Beltane: Once you Go Witch You’ll Never Switch

When Beltane draws hot and bothered to the fore, we witches celebrate a Greater Sabbat that is certainly the most juicy and delicious of them all. This year the solar date of Beltane falls on May 5th, 2017. That is when we reach 15 degrees Taurus on our journey around the sun.

We call Beltane a “Greater” Sabbat because it is the apex of the spring season. This is high tide of the season of fertility, and everyone is twitterpated, bursting with lusty motivation, passion and burning desire to do…something or someone.  Most of the witches I know are ravenously plowing the fields of their gardens…others ravenously, well…you know.  <winks>

a wreath, chalice, and blade placed on the ground outside
Courtesy of Heron Michelle

This is our celebration of union, the sacred marriage of Goddess and God, and the heiros gamos that creates the Universe. ²Beltane is the wedding, and in my Wheel of the Year thealogy, I recognize how it rests in the balance across from Samhain, and is the happy, joyous moment that keeps the mournful dearth of the funeral in equal measure.

In my post: Samhain – The Poison and the Antidote, I wrote:

“Consider the Wheel of the Year as a system of teaching a balance between the polarities. Each Sabbat has aspects that are medicine to cure what ails us, and other aspects that can feel like the poisoned pill, so hard to swallow. Yet, the antidote to cure us at one sabbat can be distilled from the poison of the sabbat on the opposite side of the wheel. One Samhain/Beltane polarity can be described as reverence and mirth.”

Beltane is a Party…with Healthy Boundaries

They say there is a time and a place for everything, and the Wheel of the Year covers all the bases.  On the face of it, you could say that Beltane, like college, is the “party” of the sabbat cycle. Bring on the cavorting, flirtation, tipsy indulgence and scantily-clad dancing around the balefires. I don’t know about y’all, but I’m a big fan of parties, which is a very good reason why I’ve set the clocks of my life to the rhythms celebrated through Wiccan-style rites.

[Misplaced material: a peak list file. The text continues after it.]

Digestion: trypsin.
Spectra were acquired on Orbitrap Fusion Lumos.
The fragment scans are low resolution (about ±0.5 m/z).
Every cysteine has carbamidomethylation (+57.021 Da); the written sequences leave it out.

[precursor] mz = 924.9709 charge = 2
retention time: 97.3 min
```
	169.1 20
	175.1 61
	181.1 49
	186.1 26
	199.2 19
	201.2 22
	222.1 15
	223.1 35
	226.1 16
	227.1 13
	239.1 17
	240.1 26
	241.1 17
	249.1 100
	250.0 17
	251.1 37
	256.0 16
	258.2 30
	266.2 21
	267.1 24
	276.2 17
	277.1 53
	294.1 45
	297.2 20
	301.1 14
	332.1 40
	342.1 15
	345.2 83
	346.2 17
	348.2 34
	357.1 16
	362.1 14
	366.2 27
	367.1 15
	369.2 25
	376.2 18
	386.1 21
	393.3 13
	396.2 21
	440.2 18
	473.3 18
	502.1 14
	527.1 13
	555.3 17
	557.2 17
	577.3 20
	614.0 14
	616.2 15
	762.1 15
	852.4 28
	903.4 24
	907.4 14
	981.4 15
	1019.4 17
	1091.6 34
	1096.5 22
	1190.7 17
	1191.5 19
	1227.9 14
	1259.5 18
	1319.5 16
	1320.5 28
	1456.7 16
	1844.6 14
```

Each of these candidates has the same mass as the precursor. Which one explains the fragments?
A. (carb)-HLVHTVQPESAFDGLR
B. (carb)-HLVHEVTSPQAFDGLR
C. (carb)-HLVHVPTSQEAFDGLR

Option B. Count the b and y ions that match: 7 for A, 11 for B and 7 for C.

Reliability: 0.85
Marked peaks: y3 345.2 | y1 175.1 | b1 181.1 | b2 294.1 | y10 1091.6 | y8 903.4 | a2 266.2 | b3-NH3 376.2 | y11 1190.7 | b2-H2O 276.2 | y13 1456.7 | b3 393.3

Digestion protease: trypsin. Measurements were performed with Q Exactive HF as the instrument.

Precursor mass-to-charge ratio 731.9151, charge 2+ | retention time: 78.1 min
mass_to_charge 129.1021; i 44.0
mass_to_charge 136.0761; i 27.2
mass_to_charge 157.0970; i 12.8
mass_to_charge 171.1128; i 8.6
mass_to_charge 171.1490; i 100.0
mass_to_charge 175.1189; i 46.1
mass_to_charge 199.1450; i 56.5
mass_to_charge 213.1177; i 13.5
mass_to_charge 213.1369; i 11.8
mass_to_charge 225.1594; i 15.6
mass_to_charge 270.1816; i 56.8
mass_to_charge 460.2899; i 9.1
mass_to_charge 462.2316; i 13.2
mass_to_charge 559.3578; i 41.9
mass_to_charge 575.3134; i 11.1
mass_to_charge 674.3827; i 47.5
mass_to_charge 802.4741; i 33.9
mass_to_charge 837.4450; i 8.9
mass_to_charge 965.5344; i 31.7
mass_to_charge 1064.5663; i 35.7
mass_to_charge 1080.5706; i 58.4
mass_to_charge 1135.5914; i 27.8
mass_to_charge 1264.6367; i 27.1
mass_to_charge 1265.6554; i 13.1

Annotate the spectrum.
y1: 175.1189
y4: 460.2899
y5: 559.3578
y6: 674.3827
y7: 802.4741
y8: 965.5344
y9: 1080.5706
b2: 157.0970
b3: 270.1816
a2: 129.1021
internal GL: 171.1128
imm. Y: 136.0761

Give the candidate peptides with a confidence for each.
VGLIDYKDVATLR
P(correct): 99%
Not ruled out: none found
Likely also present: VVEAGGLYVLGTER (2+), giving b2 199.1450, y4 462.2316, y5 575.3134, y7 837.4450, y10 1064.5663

In our sacred poetry, we are asked to: “Drink the good wine to the old gods, and sing and make love in their praise.” ¹ “…and you shall dance, sing, feast, make music and love, all in my praise.” ²

Alrighty then! Give me some of that old time religion! Beltane is so much fun to me, but I also recognize that seeking balance is the key to both a healthy practice of witchcraft, and to a healthy life. Never forget the first and most important rule of witchcraft is Don’t burn the Witch.

While intoxication and sex are two of my favorite options from Gardner’s Eight Paths of Power, we all must make sure to be safe and responsible while we dance ’round those fires. Don’t forget to pack the prophylactics, arrange for a designated driver or crash space, eat a solid meal, take your B12 vitamins, and drink twice as much water as the poison…because we all know alcohol is basically a poison, and nothing else quite taints a pagan party like the 4 am barfing out of your tent flap. <cough>don’t ask me how I know</cough>

“For example, the antidote to mirthful over-indulgence in the rites of Beltane, known for sexual coupling, drinking and wild abandon, is acknowledging that too much of a fun thing can literally kill you, if done without reverence, discretion and responsibility for preserving your precious life. Thinking about things like condoms and liver damage can be a bummer in the heat of the moment, but should be the non-negotiable poison we swallow anyway.”  Heron Michelle

a calendar
Courtesy of Heron Michelle